Good morning, Scott. I think we're all aware of the significant weather that dramatically impacted the current quarter. And we certainly all hope that spring is here and we're moving into a little better period going forward. But when we compare our go-forward look with box volumes relative to prior year, there's several things that we consider. First of all, I believe you're all aware that we've closed 21 of our corrugated plants since the acquisition of Smurfit-Stone, trying to rightsize our portfolio of assets, improving quality, productivity and cost. And when we close plants, we don't capture all of that business in our new operations. We get most, but there is some shrinkage. Secondly, we've had 3 plant closures in the Northeast with our customers in that region. We've seen some contraction due to the highly competitive nature of that region, and that has been a hit. And then I think you're also aware of how we've been looking at our business from a cash flow/margin standpoint. We've taken a very analytical approach at our business. And we've, in some cases, walked away from contract renewals of some of our accounts that we really just were not able to serve profitably. So when you put all that together, we're very focused on margin and cash flow and satisfying our customers, more important than volume focus. And when you look at the cash flow generated from this approach, we believe that we've more than offset any volume hit by improved margins.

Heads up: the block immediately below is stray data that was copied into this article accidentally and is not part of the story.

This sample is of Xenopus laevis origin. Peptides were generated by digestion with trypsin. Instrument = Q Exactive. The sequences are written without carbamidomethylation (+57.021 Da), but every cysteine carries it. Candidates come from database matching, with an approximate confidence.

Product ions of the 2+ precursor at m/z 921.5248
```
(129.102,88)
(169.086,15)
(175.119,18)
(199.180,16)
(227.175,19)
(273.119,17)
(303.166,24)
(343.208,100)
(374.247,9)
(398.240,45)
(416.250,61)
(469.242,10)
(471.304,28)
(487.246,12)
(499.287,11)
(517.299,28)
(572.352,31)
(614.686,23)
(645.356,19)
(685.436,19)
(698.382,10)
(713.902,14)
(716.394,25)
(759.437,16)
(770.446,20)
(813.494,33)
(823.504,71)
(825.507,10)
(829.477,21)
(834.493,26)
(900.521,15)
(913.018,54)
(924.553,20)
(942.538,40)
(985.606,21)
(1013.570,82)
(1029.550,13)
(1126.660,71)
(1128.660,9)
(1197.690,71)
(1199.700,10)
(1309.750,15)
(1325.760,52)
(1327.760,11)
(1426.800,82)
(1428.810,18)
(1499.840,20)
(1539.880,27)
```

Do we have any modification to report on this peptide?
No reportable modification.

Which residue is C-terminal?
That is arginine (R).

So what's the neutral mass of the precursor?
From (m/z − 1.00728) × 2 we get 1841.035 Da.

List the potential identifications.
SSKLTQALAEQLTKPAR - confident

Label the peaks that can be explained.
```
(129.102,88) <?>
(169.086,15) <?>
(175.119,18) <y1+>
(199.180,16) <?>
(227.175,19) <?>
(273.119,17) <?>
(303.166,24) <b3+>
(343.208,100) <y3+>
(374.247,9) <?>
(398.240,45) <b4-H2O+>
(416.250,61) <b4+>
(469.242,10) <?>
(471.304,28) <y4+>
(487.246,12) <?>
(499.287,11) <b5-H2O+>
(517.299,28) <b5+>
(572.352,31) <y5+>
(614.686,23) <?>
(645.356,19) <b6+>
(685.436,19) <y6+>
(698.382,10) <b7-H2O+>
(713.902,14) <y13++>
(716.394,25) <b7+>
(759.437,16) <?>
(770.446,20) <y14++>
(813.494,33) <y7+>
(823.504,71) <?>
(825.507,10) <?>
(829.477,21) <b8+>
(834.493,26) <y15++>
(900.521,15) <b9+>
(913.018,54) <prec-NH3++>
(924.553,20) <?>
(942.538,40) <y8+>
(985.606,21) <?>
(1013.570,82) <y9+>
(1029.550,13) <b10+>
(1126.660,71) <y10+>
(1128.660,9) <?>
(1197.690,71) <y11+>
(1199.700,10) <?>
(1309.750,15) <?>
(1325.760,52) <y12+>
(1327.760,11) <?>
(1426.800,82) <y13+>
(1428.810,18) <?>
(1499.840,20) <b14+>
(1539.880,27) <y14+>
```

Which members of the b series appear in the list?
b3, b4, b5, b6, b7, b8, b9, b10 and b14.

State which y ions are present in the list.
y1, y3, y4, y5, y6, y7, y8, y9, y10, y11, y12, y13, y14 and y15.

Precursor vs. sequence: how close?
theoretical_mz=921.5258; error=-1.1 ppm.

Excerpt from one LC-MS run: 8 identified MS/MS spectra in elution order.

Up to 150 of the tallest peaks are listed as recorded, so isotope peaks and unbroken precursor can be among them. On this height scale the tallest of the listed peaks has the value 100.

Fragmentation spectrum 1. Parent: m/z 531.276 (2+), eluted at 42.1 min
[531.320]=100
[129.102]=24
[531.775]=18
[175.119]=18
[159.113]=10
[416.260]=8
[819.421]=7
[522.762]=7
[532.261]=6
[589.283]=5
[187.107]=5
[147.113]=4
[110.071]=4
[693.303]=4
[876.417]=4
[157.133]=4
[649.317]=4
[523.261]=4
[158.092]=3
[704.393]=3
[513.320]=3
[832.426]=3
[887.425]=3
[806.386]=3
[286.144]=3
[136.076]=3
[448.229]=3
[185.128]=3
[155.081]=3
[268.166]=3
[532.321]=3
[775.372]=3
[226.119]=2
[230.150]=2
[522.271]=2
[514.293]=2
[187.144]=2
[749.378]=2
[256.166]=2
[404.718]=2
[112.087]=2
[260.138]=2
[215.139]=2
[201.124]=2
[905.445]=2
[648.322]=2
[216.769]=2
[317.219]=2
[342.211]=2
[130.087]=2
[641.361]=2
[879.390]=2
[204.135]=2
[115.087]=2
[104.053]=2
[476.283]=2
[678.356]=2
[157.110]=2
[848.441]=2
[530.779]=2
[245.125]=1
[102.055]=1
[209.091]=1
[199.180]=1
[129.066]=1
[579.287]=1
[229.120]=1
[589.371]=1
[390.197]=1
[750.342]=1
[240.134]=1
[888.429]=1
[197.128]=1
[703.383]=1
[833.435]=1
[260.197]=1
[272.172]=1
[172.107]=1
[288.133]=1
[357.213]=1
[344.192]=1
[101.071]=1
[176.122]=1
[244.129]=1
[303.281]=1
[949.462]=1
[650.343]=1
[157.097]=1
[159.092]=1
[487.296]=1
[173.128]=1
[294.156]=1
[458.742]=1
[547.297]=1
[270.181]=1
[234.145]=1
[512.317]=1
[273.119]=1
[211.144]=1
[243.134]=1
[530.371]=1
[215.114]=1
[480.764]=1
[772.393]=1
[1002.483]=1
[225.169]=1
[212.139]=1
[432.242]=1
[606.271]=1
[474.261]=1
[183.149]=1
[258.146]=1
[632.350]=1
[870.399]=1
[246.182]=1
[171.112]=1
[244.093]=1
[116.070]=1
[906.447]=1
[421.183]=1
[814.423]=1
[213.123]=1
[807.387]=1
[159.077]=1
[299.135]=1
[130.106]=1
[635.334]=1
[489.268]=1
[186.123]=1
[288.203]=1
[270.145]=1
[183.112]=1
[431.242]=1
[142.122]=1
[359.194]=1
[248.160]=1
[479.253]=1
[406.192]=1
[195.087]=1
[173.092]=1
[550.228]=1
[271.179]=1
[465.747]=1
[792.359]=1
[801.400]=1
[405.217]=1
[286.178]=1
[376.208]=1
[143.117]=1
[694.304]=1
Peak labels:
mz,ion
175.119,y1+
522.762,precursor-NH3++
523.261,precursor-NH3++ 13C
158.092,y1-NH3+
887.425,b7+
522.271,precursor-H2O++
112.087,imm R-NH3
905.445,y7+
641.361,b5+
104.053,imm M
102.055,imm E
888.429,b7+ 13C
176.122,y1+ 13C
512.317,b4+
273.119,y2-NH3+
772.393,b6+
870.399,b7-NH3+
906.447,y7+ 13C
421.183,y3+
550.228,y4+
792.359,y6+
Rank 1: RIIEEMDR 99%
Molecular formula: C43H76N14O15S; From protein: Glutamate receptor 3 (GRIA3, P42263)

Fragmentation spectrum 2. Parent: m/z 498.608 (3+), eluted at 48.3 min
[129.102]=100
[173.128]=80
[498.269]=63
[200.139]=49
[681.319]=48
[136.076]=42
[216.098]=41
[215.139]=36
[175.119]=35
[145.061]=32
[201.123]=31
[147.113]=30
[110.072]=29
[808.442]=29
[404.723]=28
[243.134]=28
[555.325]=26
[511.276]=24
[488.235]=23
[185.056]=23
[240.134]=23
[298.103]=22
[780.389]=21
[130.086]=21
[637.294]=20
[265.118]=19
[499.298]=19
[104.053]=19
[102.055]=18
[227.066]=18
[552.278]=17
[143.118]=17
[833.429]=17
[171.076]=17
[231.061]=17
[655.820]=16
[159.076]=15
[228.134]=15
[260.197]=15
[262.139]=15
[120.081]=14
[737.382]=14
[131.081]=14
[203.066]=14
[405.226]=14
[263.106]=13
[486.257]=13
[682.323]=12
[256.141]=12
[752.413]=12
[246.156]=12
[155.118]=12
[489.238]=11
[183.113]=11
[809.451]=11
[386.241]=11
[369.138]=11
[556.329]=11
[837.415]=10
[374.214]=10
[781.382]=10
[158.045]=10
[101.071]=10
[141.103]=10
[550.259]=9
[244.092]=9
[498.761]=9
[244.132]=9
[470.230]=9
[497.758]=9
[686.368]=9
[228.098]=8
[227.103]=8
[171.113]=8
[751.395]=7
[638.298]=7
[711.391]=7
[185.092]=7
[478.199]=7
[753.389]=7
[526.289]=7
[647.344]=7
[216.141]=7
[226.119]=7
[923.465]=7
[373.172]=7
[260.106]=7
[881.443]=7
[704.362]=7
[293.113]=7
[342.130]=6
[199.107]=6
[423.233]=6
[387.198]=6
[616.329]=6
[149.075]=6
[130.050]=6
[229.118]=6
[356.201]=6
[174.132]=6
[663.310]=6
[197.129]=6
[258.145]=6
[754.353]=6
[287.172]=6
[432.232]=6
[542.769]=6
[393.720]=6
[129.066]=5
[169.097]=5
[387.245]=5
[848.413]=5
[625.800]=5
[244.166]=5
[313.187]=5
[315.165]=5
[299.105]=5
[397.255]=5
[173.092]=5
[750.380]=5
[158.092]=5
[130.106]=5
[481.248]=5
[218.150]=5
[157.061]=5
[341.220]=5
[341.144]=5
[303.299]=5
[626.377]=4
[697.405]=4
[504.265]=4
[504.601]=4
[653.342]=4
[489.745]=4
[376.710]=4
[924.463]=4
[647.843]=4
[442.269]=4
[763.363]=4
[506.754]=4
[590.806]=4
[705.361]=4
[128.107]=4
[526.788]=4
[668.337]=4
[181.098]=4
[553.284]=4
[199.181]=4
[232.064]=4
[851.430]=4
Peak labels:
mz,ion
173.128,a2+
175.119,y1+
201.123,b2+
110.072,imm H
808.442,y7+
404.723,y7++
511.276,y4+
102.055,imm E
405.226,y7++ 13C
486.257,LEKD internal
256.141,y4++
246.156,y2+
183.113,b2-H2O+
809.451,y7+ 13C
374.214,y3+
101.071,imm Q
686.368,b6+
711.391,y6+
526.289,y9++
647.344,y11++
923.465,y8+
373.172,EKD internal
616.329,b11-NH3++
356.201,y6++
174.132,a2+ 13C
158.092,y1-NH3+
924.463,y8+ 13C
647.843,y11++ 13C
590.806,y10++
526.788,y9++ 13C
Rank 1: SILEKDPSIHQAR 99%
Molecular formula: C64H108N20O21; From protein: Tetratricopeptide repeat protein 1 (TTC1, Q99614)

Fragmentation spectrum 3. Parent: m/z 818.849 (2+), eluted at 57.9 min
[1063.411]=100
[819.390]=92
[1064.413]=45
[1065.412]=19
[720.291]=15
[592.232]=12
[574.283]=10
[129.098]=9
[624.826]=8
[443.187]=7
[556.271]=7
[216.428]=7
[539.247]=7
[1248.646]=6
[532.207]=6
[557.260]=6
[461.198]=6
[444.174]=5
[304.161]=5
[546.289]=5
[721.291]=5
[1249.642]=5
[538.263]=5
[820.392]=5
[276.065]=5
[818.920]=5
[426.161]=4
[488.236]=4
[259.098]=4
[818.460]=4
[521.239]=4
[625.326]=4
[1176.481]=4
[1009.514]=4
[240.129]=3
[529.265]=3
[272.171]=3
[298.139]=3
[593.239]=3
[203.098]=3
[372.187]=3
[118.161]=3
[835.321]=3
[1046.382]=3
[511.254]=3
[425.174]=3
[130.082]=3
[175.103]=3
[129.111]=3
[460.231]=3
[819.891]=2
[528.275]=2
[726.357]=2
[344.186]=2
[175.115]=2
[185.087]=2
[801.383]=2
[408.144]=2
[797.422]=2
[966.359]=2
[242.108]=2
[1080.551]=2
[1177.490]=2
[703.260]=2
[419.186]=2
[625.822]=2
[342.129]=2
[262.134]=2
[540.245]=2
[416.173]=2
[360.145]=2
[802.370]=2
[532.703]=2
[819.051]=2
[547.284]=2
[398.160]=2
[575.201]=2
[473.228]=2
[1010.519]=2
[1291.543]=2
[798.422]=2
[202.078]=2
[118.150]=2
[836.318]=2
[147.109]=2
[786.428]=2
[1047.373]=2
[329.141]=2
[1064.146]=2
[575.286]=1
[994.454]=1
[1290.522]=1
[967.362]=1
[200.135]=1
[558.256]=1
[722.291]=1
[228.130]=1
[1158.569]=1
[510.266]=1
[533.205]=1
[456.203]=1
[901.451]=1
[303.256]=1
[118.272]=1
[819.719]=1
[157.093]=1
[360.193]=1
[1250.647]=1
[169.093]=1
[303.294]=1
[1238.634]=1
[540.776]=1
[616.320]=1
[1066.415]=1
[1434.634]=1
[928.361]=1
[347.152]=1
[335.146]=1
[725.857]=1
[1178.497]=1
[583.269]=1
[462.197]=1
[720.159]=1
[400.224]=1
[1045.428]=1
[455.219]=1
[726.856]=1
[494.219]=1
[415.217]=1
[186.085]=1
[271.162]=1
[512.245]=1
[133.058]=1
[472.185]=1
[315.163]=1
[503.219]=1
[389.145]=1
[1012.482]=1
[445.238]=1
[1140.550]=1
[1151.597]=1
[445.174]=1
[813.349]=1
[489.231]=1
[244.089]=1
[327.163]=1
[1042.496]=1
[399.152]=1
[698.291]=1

Scott L. Gaffner - Barclays Capital, Research Division

Okay. And my second question was more around capital allocation. You mentioned you didn't buy back any shares in the quarter. I know you're working through the Simpson Tacoma acquisition, but I think you said even after the closure -- once you've acquired that business, you're still going to be a 2x net debt to EBITDA. I would think, with where the shares are today, it would be an opportune time to maybe go after some more of the share repurchase. Can you talk us through that, or are we going to have to wait until the acquisition closes, et cetera?

Steven C. Voorhees